Slush funds have their pros and cons. First, consider the upsides:

•   Easily accessible

•   Allows for discretionary spending

•   Helps you avoid using high-interest credit cards

•   May help reduce money stress.

As for downsides, consider:

•   Could encourage you to overspend

•   Could incur banking fees on an additional account

•   Funds might be better used to pay down debt or to save

•   Money might grow more or faster if saved or invested.

Here is this information in chart form:

Pros of a Slush FundCons of a Slush Fund
Easily accessibleMight grow faster if saved/invested
Allows for discretionary spendingCould be used to pay down debt or invest instead
Avoids credit card usageCould lead to overspending
Could reduce money stressCould incur banking fees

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Slush Funds vs. Emergency Funds

You may wonder how a slush fund and emergency funds differ, as both are pools of money kept in reserve.

Consider this typical distinction:

•   A slush fund is usually a smaller amount of excess cash, perhaps similar to a cash cushion, that’s kept for discretionary spending, such as concert tickets, a last-minute weekend getaway, or other purchases.

•   An emergency is typically an account with three to six months’ worth of basic living expenses. It’s meant to be tapped when a true emergency crops up, such as paying bills during a period of job loss or covering an unexpected medical, dental, or car-repair bill.

Prioritizing What Matters

The way people organize how their money is spent is at the heart of budgeting (whether using the 50/30/20 or other budgeting method).

When their savings and spending are understood and tracked, people can adjust their budgets for even more effective prioritization.

How to set money goals? A review of your budget might indicate, for instance, that paying down high-interest credit card debt (and then paying it off) can free up money for more enjoyable pursuits.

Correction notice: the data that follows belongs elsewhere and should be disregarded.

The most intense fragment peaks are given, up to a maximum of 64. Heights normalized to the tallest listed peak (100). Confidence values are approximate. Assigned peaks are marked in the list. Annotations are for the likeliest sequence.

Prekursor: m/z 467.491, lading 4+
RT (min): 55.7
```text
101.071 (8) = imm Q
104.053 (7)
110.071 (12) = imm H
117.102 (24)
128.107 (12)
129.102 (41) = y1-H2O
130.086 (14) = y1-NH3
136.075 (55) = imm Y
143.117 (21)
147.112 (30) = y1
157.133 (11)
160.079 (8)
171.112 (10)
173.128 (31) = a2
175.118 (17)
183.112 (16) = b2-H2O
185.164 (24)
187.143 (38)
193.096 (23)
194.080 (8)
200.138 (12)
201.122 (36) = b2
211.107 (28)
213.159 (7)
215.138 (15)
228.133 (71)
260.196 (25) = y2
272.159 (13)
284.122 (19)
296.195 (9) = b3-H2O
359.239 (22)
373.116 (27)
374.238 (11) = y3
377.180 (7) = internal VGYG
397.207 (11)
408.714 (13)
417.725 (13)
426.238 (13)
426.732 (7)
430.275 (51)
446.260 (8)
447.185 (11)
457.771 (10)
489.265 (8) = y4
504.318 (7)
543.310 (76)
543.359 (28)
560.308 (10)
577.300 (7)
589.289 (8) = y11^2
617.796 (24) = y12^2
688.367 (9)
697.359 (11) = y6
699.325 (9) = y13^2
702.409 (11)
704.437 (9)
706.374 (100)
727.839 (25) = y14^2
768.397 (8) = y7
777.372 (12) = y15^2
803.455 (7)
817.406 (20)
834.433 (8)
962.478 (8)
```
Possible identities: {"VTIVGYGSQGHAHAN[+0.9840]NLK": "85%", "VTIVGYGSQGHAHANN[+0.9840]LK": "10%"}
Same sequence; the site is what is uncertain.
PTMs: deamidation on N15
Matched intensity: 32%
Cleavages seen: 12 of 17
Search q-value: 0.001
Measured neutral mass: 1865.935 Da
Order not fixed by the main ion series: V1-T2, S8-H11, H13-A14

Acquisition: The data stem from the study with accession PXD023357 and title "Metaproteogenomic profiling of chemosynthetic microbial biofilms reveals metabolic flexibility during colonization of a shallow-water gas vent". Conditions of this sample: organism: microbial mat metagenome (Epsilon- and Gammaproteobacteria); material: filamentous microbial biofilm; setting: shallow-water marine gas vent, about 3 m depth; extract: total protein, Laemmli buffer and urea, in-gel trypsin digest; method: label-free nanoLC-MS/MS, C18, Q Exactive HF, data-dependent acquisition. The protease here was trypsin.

Some people may focus on paying off student loan debt more quickly, again to free up cash in the monthly budget, while still others may prioritize building up their emergency savings account.

Each situation is unique. This trifecta might be a good place to start: a budget that meets your needs, helps you reach financial goals, and includes some room for discretionary spending.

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Reaching Savings Goals

If you want to create a slush fund just for fun, good for you. Enjoying hard-earned money may be a nice counterbalance to responsible bill-paying. To help you manage your cash to reach your money goals, here is a six-step process to consider:

1.    Identify goals: In this case, the goal is to set aside slush money, but priorities come into play. If, for example, an emergency fund is at the ready and retirement contributions are regularly being made, it may be time to focus on the slush fund. If one or both still need some attention, the slush fund may be third on the list for savings. Again, each situation is unique.

2.    Select a monthly deposit amount for the account: Perhaps there’s a specific goal (like creating a travel fund) or an amount can comfortably be budgeted. For a specific goal, such as a trip, it can help to figure out the time frame available to save and then divide the cost of a trip by the number of months available to save for it. That’s the monthly deposit amount required to reach the goal. For the second, saving as much as is reasonable to enjoy in the future can be key.